On 16 August 2004, Adalah submitted a petition to the Supreme Court demanding that the Court issue an order of injunction instructing the Israel Prison Authority (IPA) to allow the children of prisoners classified by the IPA as security prisoners to have physical contact with their parents during prison visits. The petition was submitted on behalf of ten children of “security” prisoners, the Prisoner Association and in Adalah’s own name, against the IPA.
Israeli law distinguishes between political prisoners, the vast majority of whom are Arab citizens of Israel or Palestinians from the Occupied Territories, classified as “security prisoners,” and ordinary criminal prisoners.
According to the law, any prisoner and detainee is entitled to receive family visits. Furthermore, the law does not distinguish between the classification (criminal or security) of prisoners or detainees over visitation rights. Nonetheless, “security” prisoner visits are conducted with a glass wall separating the prisoners from their children and any other visitors. Up to two years ago, the IPA enabled the children of “security” prisoners under the age of ten to have physical contact with their parents during the final 15 minutes of the visit. Over the past two years, however, the IPA has stopped the petitioners, and other children of “security” prisoners, from having any physical contact with their parents in prison. The IPA began limiting physical contact between prisoners classified as security prisoners and their children in May 2002, after an alleged attempt by a child to smuggle a proscribed object to his imprisoned father.
The right of “security” prisoners to receive family visits is made all the more significant by the fact that “security” prisoners are completely prohibited from using telephones; other prisoners are allowed to use the telephone daily. Consequently, visits are the only means by which the children of “security” prisoners can see and hear their incarcerated parent. Furthermore, visits by families from the Occupied Territories are extremely limited, and do not take place on any regular basis due to restrictions on their entry into Israel introduced by the Israeli military. Therefore, months can often pass by without children being able to visit their incarcerated parent. Whilst the IPA imposes these restrictions on prisoners classified as security prisoners, criminal prisoners enjoy far more open family visits, without any barrier or glass wall separating them from their families.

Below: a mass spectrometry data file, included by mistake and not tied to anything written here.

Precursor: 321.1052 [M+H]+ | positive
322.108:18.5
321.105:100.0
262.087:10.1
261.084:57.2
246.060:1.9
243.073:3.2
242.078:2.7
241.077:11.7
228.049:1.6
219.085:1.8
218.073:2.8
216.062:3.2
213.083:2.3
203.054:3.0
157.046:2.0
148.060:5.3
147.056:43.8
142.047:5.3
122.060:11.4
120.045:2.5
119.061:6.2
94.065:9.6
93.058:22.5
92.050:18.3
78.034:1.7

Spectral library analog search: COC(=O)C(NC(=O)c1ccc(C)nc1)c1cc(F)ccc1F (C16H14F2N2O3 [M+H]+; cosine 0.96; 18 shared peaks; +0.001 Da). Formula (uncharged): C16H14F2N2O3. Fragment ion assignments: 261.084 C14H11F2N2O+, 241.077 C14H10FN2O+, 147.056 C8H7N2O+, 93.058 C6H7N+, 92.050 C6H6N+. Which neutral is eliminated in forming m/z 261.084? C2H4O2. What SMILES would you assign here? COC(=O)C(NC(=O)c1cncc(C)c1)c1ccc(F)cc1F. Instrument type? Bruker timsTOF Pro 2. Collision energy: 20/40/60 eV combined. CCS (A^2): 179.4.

Adalah has previously approached the IPA about this issue in the past, demanding that all children of “security” prisoners be permitted physical contact with their incarcerated parents. In its responses, the IPA has argued that it does not intend to ban physical contact, but that, because it has been established that physical contact between “security” prisoners and their children has been exploited in the past, in a way which could pose a threat to national security and the security of the prison. The IPA added that the conditions of the population of “security” prisoners have been specifically restricted regarding contact with the outside world, and that, since security considerations outweigh any other considerations, there is no scope for reversing the IPA’s policy.
In the petition, Adalah attorney Abeer Baker argued that the IPA’s decision of 2002 to deny physical contact between children and their incarcerated parents is illegal, as the IPA is not authorized to introduce such limitations on family visits: the decision infringes the constitutional right to dignity; violates the child’s right to receive love from both parents; contradicts and neglects the principle of acting in the best interests of the child; is discriminatory; and constitutes illegal, and collective punishment. Adalah further argued in the petition that the IPA’s decision gravely harms the right of prisoners with children to equality and dignity, as well as their right to family visits, and therefore should be canceled.
In the petition, Adalah also related to the direct and indirect repercussions of being denied physical contact with a parent on the lives and development of children. Adalah argued that any repercussion on the prisoner will immediately result in damage to the relationship between child and parent, and as a result will impair the child’s right to receive emotional support. “A prisoner whose ability to continue to be a parent has been harmed will not be able to provide his children with what they need, and thus any infringement upon the rights of the prisoner involves an additional detrimental effect on the child,” Adalah contended. Adalah additionally stated that the discrimination between children of “security” prisoners and criminal prisoners is not limited to the restrictions placed on visitation rights, but similarly impacts upon the implementation of a long list of IPA and Prisoner Reform Authority programs, whose goal is to strengthen the relationships between prisoners and their children, and protect children from emotional and psychological harm. Adalah added that preventing physical contact between a parent and child contradicts Israeli law, as well as international treaties to which Israel is a signatory. For instance, in accordance with Article 9(3) of the Convention on the Rights of the Child (CRC), state parties must respect the right of children separated from one or both of their parents to continue engaging in a personal, direct, and physical relationship with them.